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0234 A Doxology of Theology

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Encounter Radio Outline #0234                                                                

Air date: 8/25/02

 

A Doxology of Theology:

God’s Sovereignty

in Relation to the Conclusion of All Things

Romans 11:33-36

by Dr. Stephen F. Olford

 

 

Introduction:             Paul reviews the trials of truth that he has traversed and sums up his survey of the reign of righteousness in relation to the sovereignty of God with a doxology to theology! Awed by the “mystery” (v. 25) and majesty of such exalted doctrine, he climaxes this portion of his letter with a holy act of adoration, followed by a humble act of dedication. As far as the apostle was concerned, he could go no further. This was the conclusion of all things!

I. The Holy Act of Adoration  (vv. 33-35)

Now “what a moment this is,” writes the saintly Handley Moule, “what an occasion, for such an approach to Him who is the infinite and personal Fountain of being and of redemption! We have been led from reason to reason, from doctrine to doctrine, from one link to another in a golden chain of redeeming mercies. We have had the dream of human merit expelled from the heart with arrows of light; and the pure glory of grace most absolute, most merciful, has come in upon us in its place. … So, we repose, with profound and rejoicing silence, before the fact of the mysteries too bright for our vision.”  There is only one recourse open to us, and that is holy adoration.

            As always, however, Paul’s expressions of adoration have both music and meaning. His theme, of course, is divine sovereignty. So we are bidden to reflect upon:

A. The Incomprehensibility of God’s Sovereignty (v. 33)

Here we see three aspects of the incomprehensibility of God’s sovereignty. The word “depth” refers to the inexhaustible fullness, as well as the unfathomable mystery of God’s riches, wisdom and knowledge.

           

B. The Inscrutability of God’s Sovereignty  (v. 33)

           

The apostle is describing the inscrutable judgments of God, as related to His providential dispensations, decisions and decrees. Indeed, such are “His ways” that they are past finding out. Or more accurately, past “tracking out.”

           

C. The Independency of God’s Sovereignty  (vv. 34-35)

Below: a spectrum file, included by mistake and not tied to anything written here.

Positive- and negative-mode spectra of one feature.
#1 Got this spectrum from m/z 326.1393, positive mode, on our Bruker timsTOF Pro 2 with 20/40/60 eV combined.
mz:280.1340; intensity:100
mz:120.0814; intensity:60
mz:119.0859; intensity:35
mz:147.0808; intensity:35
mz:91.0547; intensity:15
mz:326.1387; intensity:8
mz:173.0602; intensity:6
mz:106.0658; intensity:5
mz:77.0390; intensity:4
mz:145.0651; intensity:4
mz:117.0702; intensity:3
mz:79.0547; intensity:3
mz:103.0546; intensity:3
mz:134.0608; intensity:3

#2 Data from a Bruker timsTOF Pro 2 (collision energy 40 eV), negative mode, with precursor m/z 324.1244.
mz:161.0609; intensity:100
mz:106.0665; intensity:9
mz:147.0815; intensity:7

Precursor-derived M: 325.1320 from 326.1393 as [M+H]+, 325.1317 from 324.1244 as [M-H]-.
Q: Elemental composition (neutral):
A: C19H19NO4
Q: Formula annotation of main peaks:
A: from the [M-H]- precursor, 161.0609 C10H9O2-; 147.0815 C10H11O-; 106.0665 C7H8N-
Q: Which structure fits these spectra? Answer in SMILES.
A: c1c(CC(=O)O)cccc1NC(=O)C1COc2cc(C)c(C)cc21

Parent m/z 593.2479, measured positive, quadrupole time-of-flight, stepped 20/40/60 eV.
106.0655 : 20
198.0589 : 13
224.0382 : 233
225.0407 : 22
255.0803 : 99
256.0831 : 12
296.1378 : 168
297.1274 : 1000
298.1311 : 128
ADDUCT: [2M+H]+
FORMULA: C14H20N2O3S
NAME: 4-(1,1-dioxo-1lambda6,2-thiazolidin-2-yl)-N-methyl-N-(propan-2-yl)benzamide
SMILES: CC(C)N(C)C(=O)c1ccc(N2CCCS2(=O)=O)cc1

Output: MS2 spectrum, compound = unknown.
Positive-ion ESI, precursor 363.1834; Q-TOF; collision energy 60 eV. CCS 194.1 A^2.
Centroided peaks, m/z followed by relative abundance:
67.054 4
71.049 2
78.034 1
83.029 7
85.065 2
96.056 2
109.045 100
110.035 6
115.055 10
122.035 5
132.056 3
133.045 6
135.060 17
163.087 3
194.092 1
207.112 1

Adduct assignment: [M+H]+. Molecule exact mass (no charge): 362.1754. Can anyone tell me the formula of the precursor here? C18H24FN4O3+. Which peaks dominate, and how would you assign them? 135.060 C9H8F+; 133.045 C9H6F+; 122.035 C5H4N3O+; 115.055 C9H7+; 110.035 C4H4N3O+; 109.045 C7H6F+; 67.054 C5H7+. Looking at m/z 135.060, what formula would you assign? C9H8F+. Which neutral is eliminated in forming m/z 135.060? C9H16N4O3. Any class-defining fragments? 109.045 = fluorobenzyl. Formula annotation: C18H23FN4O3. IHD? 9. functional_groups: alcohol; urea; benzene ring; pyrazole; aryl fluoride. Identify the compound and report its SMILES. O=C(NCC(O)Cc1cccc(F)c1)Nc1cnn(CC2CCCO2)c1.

Throughout this whole epistle the apostle has argued his thesis that God justifies man by grace alone, through faith alone, in Christ alone. No one can ever advise the Almighty as to His purposes or promises for man. In His sovereignty, God acts without dependency upon fallible humanity.

II. The Humble Act of Dedication  (v. 36)

In the language that Paul employs he suggests the Trinity. “For of Him” is surely a reference to God the Father, “and through Him” is a reference to God the Son, “and to Him” is a reference to God the Holy Spirit. But, primarily, the thrust of this closing statement is directed to us in order that we shall unreservedly yield ourselves to God, for if God is sovereign, there is no other alternative than to yield to Him in a humble act of dedication. To dedicate ourselves to God we must recognize that:

A. God is the Cause of All Things  (v. 36)

God is the personal source, or first cause, of all things. We belong to Him by reason of creation, redemption and possession. No one can dedicate his life to God without recognizing the creative, redemptive and possessive claims that God, the Creator, has upon every human being.

           

B. God is the Channel of All Things  (v. 36)

There is no benefit or blessing that comes our way that is not channeled by God (James 1:17). He has made His only Son, even our Lord Jesus Christ, the channel of all blessings. We cannot reach, know, or share the blessings of the Father without Christ His Son. Jesus is the way to reach God, the truth to know God, and the life to share God.

C. God is the Consummator of All Things  (v. 36)

           

The reason for our creation and our redemption is that we might be to God’s eternal glory. Paul moves right on in Chapter 12 to call for the dedication of our every faculty that we may prove the good, acceptable, and perfect will of God (vv. 1-2). The “perfect will of God” is the consummation of all things. This is total conformity to Christ and , therefore, is the purpose of our justification, sanctification, and glorification.

Conclusion: Paul climaxes his doxology with the words “to whom be glory forever. Amen.” (v. 36). This response is wrung from his heart. He has seen the righteousness of God in relation to salvation. He has surveyed the righteousness of God in relation to sovereignty. Moved and mastered by the Cause, the Channel, and the Consummator of it all, he cries, “Amen” – even so let it be. This is true adoration and true dedication.

           

One day we shall say our “Amen,” when we kneel before the throne of God and see what we cannot see now, know what we cannot know now, and love what we cannot love now. But before that day, we can kneel before the cross, and with renewed adoration and dedication survey the passion and Person that have made possible what we now enjoy of the riches, wisdom and knowledge of God’s sovereign and saving grace.

 

Stephen Olford Center for Biblical Preaching
P.O. Box 757800 Memphis, TN 38175-7800
Phone: (901) 757-7977 or (800) 843-2241 Fax: (901) 757-1372

 


Comments? Send mail to: OMI@olford.org 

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